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2021 Summer Reading: Intermediate

 

Need suggestions for summer reading? This year we've super-sized our lists, with a baker's dozen recommendations for different age ranges — including fiction, nonfiction, folklore, and poetry — all published 2020–2021 and ideal for the season. Grade levels are only suggestions; the individual child is the real criterion.

 

Picture Books | Easy Readers and Primary Grades | Middle School | High School

 

Intermediate

Suggested grade level for all entries: 4–6

 

A Sporting Chance: How Ludwig Guttmann Created the Paralympic Games by Lori Alexander; illus. by Allan Drummond (Houghton)

Alexander tells the riveting story of German Jewish neurologist Ludwig Guttmann, whose radical treatment of WWII paraplegics helped change public perception of people with disabilities. Dr. Guttman’s annual sports competition, first held in 1948, grew into the international Paralympic Games. A mix of period photographs, charts, and Drummond’s lively and engaging drawings illustrate the story. 128 pages.

Julieta and the Diamond Enigma by Luisana Duarte Armendáriz (Tu/Lee & Low)

Nine-year-old narrator Julieta Leal — smart, curious, and prone to causing unintentional trouble — is thrilled to accompany her art-handler dad to Paris. But when the Louvre’s Regent Diamond is stolen, Julieta and her father are the prime suspects. Now Julieta needs to catch the thief and clear their names. An entertaining middle-grade-mystery debut starring an engaging bilingual Mexican American protagonist. 225 pages.

Rise of the Halfling King [Tales of the Feathered Serpent] by David Bowles; illus. by Charlene Bowles (Cinco Puntos)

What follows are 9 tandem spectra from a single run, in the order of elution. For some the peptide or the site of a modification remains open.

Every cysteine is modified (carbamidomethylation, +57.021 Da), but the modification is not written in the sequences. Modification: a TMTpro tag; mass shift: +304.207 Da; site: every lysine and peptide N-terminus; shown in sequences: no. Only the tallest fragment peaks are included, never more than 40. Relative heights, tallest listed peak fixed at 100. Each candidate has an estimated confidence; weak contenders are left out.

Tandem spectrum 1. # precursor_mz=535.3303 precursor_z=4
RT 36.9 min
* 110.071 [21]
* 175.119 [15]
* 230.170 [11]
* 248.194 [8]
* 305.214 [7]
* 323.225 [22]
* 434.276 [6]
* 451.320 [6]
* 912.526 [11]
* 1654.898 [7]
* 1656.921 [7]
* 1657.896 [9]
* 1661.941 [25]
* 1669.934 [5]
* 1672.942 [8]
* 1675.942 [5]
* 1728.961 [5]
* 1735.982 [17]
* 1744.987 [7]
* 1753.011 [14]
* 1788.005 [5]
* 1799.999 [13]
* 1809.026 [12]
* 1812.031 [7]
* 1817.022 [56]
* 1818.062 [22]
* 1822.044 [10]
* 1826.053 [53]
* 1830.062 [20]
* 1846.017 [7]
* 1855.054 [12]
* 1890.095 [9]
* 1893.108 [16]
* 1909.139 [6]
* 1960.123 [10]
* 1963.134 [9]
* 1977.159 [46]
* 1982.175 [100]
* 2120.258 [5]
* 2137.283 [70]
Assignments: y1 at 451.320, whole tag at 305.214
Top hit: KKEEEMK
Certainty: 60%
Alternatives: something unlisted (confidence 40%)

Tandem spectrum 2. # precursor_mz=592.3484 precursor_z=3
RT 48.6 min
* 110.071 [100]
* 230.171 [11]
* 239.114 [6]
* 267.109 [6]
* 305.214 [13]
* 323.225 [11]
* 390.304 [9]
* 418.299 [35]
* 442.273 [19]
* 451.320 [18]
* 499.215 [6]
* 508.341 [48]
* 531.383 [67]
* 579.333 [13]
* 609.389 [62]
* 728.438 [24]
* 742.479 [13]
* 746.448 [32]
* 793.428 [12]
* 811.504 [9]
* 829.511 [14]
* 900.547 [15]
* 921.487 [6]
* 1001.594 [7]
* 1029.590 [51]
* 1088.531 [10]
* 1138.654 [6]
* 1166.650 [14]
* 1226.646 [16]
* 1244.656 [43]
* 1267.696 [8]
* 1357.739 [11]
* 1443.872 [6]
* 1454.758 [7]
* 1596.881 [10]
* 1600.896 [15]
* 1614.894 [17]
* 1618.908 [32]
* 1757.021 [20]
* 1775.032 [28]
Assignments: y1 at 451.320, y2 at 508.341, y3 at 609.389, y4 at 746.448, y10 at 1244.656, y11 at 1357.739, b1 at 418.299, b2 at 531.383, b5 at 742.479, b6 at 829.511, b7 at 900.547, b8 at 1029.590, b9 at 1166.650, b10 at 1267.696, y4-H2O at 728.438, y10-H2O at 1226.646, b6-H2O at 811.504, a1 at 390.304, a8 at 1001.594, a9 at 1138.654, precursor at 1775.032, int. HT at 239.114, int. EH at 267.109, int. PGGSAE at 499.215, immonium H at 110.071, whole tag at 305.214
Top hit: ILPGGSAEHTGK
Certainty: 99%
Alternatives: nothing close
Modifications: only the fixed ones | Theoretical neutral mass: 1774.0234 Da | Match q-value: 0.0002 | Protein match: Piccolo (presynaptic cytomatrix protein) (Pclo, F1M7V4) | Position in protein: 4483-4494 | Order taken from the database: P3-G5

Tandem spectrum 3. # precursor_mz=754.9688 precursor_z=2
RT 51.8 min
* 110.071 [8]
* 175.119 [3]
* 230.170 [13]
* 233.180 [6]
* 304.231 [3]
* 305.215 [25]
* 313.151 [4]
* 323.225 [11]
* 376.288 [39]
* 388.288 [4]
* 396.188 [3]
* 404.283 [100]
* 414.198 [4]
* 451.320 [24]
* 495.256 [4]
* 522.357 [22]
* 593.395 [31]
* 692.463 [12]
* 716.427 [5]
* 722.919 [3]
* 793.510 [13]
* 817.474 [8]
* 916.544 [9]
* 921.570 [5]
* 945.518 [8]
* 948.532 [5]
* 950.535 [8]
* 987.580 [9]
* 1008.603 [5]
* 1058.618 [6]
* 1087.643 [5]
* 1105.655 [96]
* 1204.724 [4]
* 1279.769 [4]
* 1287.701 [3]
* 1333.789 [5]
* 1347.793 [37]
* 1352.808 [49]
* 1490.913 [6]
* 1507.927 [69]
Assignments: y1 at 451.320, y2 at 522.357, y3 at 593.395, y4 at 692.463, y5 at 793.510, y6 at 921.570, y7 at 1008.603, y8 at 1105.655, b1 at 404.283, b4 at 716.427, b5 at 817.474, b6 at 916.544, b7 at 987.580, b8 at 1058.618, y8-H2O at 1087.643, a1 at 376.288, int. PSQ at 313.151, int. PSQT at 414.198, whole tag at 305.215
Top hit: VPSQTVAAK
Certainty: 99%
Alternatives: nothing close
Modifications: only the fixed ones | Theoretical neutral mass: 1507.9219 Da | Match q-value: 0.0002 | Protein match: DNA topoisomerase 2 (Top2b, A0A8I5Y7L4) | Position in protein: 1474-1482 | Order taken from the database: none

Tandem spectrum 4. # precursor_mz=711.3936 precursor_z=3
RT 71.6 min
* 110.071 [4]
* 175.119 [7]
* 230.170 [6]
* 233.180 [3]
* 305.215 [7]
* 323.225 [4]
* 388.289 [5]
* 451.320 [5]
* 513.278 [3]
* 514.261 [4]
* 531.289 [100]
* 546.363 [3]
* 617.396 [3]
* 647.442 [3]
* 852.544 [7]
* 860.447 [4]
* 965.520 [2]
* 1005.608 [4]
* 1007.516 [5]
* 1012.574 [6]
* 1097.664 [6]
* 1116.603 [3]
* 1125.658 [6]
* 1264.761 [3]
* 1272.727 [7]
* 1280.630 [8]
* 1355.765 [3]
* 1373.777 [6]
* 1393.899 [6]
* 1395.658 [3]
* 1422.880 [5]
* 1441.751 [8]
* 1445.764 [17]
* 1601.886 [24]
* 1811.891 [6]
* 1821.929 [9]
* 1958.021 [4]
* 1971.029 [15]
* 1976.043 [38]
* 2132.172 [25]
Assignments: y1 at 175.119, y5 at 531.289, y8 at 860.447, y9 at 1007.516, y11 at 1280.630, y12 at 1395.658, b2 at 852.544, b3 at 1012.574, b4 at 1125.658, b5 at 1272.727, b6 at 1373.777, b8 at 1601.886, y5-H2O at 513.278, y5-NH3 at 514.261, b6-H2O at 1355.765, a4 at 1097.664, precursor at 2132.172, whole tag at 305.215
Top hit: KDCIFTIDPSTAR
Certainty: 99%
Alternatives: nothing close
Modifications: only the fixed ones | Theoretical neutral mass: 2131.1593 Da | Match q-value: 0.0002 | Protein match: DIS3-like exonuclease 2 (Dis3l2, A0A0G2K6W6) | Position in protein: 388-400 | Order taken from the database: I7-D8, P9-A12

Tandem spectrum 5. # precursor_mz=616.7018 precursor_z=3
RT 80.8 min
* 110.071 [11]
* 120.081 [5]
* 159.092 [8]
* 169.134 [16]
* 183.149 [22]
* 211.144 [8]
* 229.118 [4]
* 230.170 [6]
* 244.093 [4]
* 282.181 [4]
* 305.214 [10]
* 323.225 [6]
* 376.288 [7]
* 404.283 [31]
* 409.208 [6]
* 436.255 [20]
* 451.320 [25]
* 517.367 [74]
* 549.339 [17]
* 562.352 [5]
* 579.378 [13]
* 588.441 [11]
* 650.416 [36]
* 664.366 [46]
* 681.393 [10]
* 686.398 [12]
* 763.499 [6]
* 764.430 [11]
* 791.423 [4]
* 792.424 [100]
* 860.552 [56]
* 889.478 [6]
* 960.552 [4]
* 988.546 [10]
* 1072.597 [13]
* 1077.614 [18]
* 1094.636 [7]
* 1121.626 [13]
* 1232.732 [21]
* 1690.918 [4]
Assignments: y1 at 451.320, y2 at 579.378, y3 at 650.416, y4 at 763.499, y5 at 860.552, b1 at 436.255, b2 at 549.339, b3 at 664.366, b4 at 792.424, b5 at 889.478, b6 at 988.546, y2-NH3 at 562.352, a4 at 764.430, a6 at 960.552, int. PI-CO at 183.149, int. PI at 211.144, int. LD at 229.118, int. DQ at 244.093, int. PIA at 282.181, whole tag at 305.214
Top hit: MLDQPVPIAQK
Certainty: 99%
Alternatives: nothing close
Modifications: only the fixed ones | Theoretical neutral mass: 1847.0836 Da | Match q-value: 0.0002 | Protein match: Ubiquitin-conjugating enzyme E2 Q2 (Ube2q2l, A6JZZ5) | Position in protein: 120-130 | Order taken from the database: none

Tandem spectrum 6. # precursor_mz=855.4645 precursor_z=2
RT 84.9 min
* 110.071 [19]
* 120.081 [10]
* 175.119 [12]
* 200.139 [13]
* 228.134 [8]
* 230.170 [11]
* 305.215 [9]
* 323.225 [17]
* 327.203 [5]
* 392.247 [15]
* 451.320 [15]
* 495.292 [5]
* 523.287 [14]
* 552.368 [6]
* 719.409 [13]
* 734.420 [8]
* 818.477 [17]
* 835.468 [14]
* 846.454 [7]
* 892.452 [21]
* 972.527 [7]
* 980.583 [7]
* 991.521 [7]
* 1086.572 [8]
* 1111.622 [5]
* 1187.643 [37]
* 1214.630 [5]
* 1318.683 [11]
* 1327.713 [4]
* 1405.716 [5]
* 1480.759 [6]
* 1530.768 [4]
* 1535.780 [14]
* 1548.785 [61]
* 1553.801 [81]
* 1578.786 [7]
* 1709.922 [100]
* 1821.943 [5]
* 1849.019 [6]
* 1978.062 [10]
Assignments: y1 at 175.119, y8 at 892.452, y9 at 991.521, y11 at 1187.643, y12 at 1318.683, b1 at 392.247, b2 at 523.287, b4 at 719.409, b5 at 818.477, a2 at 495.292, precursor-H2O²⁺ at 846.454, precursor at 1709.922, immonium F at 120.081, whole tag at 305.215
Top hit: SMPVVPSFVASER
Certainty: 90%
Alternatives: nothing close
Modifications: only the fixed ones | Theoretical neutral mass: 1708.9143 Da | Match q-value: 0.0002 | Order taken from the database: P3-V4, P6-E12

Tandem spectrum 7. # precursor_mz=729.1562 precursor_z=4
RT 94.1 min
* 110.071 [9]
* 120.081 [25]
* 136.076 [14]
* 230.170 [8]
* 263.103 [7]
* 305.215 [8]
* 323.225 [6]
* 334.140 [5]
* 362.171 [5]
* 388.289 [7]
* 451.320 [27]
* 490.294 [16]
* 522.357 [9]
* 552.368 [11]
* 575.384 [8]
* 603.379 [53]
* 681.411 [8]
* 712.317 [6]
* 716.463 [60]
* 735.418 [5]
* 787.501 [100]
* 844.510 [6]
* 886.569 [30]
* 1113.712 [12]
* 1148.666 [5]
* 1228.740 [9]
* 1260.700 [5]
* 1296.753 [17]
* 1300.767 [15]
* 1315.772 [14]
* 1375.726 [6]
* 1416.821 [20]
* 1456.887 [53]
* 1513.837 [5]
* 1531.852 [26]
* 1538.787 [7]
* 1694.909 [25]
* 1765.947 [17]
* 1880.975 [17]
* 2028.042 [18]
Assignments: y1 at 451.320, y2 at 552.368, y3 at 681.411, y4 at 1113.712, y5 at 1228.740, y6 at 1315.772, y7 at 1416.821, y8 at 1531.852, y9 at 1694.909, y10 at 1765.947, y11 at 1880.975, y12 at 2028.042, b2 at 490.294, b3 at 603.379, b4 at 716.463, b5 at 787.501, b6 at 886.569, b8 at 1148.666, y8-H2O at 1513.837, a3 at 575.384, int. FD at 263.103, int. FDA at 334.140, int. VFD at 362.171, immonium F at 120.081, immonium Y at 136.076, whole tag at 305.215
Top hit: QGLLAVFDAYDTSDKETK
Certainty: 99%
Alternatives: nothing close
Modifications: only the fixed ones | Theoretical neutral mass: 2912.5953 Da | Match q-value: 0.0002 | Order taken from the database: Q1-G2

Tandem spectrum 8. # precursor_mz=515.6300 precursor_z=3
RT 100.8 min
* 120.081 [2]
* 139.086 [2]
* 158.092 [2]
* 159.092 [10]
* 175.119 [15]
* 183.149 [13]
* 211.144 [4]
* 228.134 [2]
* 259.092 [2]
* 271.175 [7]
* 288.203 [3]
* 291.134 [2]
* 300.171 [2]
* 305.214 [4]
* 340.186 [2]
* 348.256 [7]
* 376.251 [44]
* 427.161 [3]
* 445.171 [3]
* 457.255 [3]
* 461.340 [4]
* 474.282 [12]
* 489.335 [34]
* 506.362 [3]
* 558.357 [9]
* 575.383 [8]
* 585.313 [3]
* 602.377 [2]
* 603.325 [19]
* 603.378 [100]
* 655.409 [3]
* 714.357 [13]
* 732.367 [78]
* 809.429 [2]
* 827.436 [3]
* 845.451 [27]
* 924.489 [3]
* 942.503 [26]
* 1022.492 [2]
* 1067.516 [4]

In this series starter, David Bowles adapts a tale from his anthology Feathered Serpent, Dark Heart of Sky: Myths of Mexico for the graphic novel form. This volume focuses on the classic legend of Sayam — the Halfling (part-human, part-alux) king of Uxmal, the ancient city of Late Classic Mayan civilization. Charlene Bowles’s panel illustrations match the thrilling narrative’s fast pace. 64 pages.

No Vacancy by Tziporah Cohen (Groundwood)

Eleven-year-old Miriam’s family buys a motel in a tiny upstate New York town. When the motel isn’t as lucrative as her parents had hoped, Miriam (who is Jewish) and a Catholic friend successfully attract visitors by faking an apparition of the Virgin Mary. This summer-in-a-small-town novel, with a mischief-based premise and an old-fashioned feel, also includes exploration of Miriam’s family’s place in the larger community. 144 pages.

Witches of Brooklyn by Sophie Escabasse (RH Graphic/Random)

In this lighthearted, sweet, and entertaining fantastical graphic novel, eleven-year-old Effie goes to live with her elderly, odd-couple aunts after her mother’s death. Selimene and Carlota run a holistic healing practice — enhanced by benevolent witchcraft — out of their Brooklyn home. Late one night, Effie learns that her own magical powers are emerging, and her apprenticeship begins. The personality-filled art features effectively paced, dynamically sized panels. 240 pages.

A Thousand Questions by Saadia Faruqi (Quill Tree/HarperCollins)

While in Pakistan visiting her grandparents, Mimi meets Sakina, the family cook’s daughter, who dreams of a future that hinges on passing an English test. The girls form a tentative friendship through summer afternoons spent learning English and Urdu, dealing with errant centipedes, and exploring Karachi. Told through alternating viewpoints, the novel examines contemporary urban Pakistan in all its complexity. 320 pages.

Sal & Gabi Fix the Universe by Carlos Hernandez (Riordan/Disney-Hyperion)